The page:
The hospital environment in healthcare-associated infections – an interview with Stephanie Dancer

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What role might the healthcare environment play in infections? And how could this be mitigated? We speak to Stephanie Dancer, Consultant Microbiologist in NHS Lanarkshire and Professor of Microbiology at Edinburgh Napier University (both UK), about the healthcare environment and its role in healthcare-associated infections (HAI). In addition, she gives her thoughts on hospital cleaning and how we can measure cleanliness in order to prevent HAI.

Does the healthcare environment play a role in healthcare-associated infections (HAI)?

This image is a diagram showing the potential pathways of pathogen transmission

Pathways of pathogen transmission [6]

There is no doubt that the healthcare environment plays a major role in healthcare-associated infections (HAI) [1].  Pathogens responsible for HAI are characterized by their survival properties, which allow them to persist on surfaces for days if not weeks [2].  These surfaces provide a repository from which they may be transmitted to patients, directly or indirectly. Transmission pathways are facilitated by hands, air currents or surface contact, with increased risk of HAI following cleaning/decontamination deficits [3]. The best evidence that we have for the role of the healthcare environment may be surmised from the increased HAI risk faced by a patient admitted into a room previously occupied by a patient with the same HAI [4]. This risk remains despite so called terminal cleaning. It also challenges the priority afforded hand hygiene and indeed, any other infection prevention activities on the ward or unit in which the room is located.

Which sites pose the highest risk for HAI?

Healthcare-associated pathogens can be found on any surface in a hospital including hard and soft furnishings, beds, linen, bathroom items, equipment and even in the air. Sites that are frequently handled are more likely to host pathogens, as are those that escape regular cleaning attention [5]. Contaminated hand-touch sites facilitate transmission between the hands of staff, patients or visitors and other sites including environmental surfaces, equipment and patient sites [6]. The risk is enhanced when surfaces located beside the patient are contaminated or infrequently cleaned. Environmental sampling suggests that the bed frame, bedside table and locker; nurse call button, bed control and light switch are prime sites for pathogens such as methicillin-resistant Staphylococcus aureus (MRSA) and vancomycin resistant enterococci (VRE) [7]. Locating an established healthcare pathogen on a hand-touch surface is associated with finding high levels of aerobic colony forming counts from the same surface [8].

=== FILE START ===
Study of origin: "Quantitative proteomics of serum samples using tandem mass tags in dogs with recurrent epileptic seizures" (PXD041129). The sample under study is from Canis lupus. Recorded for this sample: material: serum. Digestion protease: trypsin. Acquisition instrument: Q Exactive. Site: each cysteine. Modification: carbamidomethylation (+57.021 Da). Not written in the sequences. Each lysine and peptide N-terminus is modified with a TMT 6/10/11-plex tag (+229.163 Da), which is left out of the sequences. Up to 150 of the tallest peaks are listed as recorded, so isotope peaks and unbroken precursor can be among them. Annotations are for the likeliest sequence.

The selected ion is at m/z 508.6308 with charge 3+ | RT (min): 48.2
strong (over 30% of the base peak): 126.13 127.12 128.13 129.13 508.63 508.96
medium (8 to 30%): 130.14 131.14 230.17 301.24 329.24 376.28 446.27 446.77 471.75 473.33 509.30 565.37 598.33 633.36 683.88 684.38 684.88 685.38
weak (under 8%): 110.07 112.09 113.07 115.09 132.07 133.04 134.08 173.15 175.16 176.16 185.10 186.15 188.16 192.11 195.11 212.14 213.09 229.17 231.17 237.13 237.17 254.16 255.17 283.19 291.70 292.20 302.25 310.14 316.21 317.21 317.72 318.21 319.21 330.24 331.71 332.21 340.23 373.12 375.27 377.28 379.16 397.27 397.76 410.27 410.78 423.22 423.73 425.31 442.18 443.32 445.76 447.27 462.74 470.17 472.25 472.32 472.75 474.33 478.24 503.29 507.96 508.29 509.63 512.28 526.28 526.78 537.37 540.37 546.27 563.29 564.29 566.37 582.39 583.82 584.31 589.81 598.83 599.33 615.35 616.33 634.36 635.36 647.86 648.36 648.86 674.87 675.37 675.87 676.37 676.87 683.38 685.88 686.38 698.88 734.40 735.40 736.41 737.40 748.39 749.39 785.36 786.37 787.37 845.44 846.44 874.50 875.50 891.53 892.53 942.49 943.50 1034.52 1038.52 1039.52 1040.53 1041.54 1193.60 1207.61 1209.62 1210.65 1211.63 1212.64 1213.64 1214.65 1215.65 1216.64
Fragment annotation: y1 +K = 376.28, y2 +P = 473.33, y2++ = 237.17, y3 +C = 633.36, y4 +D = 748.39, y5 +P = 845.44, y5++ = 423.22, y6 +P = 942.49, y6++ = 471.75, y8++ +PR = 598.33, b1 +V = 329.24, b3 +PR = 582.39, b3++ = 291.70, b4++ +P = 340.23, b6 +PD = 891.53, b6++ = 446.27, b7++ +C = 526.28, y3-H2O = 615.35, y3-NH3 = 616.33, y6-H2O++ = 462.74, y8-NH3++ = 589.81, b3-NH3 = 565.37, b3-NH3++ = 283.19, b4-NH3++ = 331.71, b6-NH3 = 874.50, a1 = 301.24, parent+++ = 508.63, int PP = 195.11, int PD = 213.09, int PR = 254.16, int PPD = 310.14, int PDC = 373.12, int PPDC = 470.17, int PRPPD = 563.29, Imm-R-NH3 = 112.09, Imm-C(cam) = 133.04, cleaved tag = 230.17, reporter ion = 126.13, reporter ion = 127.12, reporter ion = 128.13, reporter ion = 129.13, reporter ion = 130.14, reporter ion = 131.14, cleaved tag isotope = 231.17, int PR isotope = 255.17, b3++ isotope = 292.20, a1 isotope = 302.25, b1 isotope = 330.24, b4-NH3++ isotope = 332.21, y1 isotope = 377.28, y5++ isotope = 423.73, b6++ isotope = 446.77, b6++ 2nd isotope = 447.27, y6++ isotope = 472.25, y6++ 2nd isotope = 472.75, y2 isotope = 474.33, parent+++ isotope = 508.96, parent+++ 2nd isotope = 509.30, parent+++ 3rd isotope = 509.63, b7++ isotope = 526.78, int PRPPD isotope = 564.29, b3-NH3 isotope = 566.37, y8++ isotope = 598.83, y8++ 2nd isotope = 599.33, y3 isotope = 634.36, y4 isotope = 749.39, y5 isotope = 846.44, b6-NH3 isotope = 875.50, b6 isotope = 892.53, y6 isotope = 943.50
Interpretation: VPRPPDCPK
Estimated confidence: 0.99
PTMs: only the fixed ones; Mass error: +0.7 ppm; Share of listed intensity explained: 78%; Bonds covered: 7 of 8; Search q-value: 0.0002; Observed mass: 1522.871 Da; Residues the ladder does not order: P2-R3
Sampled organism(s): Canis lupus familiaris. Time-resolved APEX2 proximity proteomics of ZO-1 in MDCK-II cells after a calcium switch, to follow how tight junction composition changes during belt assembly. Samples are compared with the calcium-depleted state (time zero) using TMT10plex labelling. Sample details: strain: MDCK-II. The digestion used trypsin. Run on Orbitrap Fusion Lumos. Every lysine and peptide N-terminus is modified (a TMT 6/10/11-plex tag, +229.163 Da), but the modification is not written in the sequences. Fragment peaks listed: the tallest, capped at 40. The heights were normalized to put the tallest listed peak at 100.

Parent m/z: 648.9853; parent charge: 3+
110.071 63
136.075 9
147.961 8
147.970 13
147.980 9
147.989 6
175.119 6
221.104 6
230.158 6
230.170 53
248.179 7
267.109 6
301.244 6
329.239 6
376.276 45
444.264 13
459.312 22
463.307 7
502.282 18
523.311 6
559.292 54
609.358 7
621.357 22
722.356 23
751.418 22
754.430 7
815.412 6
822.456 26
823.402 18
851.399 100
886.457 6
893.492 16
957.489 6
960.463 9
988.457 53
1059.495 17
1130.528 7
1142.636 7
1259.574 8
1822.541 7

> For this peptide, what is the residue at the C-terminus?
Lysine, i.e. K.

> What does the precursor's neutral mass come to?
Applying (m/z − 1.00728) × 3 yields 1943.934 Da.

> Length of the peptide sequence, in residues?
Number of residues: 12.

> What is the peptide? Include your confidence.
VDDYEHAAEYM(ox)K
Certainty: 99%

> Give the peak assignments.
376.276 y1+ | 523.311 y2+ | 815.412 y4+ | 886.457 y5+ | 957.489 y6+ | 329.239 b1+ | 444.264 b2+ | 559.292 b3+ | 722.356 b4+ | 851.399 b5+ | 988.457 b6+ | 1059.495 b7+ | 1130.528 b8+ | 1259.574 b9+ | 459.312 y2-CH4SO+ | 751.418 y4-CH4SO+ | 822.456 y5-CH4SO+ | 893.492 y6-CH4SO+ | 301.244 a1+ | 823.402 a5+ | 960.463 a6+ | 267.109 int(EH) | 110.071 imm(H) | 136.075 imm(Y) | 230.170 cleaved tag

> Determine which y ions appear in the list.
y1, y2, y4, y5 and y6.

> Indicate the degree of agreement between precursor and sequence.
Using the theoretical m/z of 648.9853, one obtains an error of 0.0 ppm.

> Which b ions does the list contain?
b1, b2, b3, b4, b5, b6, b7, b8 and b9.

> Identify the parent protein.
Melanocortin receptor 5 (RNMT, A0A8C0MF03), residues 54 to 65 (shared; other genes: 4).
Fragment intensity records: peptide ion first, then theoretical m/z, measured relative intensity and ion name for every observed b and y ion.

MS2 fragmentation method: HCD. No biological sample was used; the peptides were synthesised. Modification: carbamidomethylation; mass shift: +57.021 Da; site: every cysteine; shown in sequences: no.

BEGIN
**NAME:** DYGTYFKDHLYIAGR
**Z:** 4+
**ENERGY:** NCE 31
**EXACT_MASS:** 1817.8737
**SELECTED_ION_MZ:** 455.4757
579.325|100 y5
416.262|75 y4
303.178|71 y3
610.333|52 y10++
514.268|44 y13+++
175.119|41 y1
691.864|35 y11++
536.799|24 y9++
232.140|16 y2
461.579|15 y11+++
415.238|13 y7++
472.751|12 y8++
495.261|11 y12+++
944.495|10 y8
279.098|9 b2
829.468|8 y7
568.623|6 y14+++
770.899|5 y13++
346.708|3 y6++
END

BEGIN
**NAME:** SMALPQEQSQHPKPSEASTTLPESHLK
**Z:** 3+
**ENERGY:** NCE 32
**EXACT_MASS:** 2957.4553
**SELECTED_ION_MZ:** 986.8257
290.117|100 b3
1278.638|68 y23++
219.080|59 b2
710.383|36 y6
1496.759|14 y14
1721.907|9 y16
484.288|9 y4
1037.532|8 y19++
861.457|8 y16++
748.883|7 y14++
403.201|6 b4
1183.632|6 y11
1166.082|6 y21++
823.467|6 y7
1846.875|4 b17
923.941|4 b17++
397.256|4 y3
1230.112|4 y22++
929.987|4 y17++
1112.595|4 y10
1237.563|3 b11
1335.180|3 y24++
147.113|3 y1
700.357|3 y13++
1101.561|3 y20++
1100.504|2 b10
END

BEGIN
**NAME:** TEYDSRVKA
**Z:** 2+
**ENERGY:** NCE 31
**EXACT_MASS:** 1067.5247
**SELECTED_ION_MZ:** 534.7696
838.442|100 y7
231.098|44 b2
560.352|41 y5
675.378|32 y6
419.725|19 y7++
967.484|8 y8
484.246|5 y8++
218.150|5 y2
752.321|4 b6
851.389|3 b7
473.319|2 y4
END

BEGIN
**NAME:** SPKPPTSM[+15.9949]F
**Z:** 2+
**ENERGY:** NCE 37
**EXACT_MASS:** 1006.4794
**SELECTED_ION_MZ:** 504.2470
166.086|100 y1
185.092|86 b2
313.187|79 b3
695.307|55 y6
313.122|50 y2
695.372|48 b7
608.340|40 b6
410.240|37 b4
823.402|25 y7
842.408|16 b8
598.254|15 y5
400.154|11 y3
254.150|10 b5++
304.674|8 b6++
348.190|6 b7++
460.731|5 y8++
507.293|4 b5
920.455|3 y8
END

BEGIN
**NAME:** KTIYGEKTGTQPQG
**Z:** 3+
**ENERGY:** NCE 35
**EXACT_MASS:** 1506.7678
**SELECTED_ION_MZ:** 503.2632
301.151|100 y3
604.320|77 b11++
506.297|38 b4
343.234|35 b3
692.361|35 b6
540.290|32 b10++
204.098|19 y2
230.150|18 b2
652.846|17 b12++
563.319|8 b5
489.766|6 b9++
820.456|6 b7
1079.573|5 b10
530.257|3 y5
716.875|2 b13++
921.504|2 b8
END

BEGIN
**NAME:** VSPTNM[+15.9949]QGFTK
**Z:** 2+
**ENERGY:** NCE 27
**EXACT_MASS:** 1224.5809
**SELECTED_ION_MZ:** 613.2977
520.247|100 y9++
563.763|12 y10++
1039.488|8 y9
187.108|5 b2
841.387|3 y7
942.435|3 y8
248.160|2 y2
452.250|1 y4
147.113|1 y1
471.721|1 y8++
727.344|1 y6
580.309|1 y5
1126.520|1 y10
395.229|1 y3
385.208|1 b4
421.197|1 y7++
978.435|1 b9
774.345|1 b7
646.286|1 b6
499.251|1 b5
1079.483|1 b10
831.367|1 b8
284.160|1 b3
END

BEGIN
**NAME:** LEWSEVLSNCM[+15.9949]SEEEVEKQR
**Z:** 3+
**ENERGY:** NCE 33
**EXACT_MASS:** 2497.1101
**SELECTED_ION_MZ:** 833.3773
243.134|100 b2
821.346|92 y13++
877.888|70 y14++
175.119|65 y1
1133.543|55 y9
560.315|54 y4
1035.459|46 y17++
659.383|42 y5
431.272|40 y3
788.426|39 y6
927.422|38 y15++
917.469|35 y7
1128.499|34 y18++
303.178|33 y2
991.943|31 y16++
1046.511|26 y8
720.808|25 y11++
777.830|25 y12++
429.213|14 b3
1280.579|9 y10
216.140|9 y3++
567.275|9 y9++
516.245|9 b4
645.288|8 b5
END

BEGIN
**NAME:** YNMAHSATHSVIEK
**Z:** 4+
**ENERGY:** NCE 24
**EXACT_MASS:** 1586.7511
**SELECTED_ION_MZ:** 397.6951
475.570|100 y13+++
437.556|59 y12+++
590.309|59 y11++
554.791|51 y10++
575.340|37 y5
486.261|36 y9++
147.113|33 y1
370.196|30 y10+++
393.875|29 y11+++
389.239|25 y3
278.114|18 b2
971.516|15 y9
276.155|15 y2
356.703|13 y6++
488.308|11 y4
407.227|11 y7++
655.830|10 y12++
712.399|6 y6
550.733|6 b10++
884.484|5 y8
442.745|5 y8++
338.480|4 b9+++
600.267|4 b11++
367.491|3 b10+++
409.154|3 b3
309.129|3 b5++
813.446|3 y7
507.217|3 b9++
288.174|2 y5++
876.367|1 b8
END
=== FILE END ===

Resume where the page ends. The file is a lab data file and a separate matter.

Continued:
How should we clean the healthcare environment?

This image shows someone Cleaning a door handle

Cleaning a door handle

Any clinical area accommodating patients should receive daily cleaning attention, with cleaners working to a specified protocol. Some areas, e.g. operating theatres, critical care, transplant and special care baby units, require higher cleaning frequencies. The protocol should prioritize hand-touch sites within the bed space and broadly follow the ‘one wipe; one site; one direction’ method [9]. The whole point of cleaning, as defined, rests on the removal of surface soil for safety, prevention, aesthetic and functional purposes [10]. Removing dirt is assumed to remove any pathogens that may be associated with surface soil. Clinical equipment deserves its own cleaning schedule and this should be performed before and after patient use [11]. Use of cleaning products is determined by individual hospitals or healthcare regions, with choices between detergents or disinfectant based products, both of which confer their own advantages and disadvantages [12]. While detergents are much less likely to affect the environmental microbiome compared with disinfectants, cleaning with either could disrupt surface biofilm to release long lost pathogens capable of causing HAI [13]. Complete obliteration of surface microbes with powerful disinfectants encourages proliferation of organisms able to tolerate the agents used [14]. These organisms may be pathogens and they are likely to be multiply resistant to antibiotics, especially if repeatedly exposed to disinfectants [15].

How do we measure surface cleanliness in a hospital?

Dipslides coated in elemental agar showing quantitative aerobic colony counts [16]

Given the importance of healthcare environments, there is a clear need to be able to measure surface level cleanliness in order to provide assurance for staff and patients that their hospitals are safe [16]. Measuring cleanliness will also help toward evaluating cleaning systems or products. Cleanliness can be measured by standardized microbiological sampling, using both qualitative and quantitative parameters. An alternative monitoring system uses ATP, measured by detected luminescence from organic soil constituents after sampling. Both of these methods allow collection of tangible values, which can be evaluated according to a range of available standards [17]. A sudden increase in values may provide an early warning of cleaning deficits or even herald an outbreak.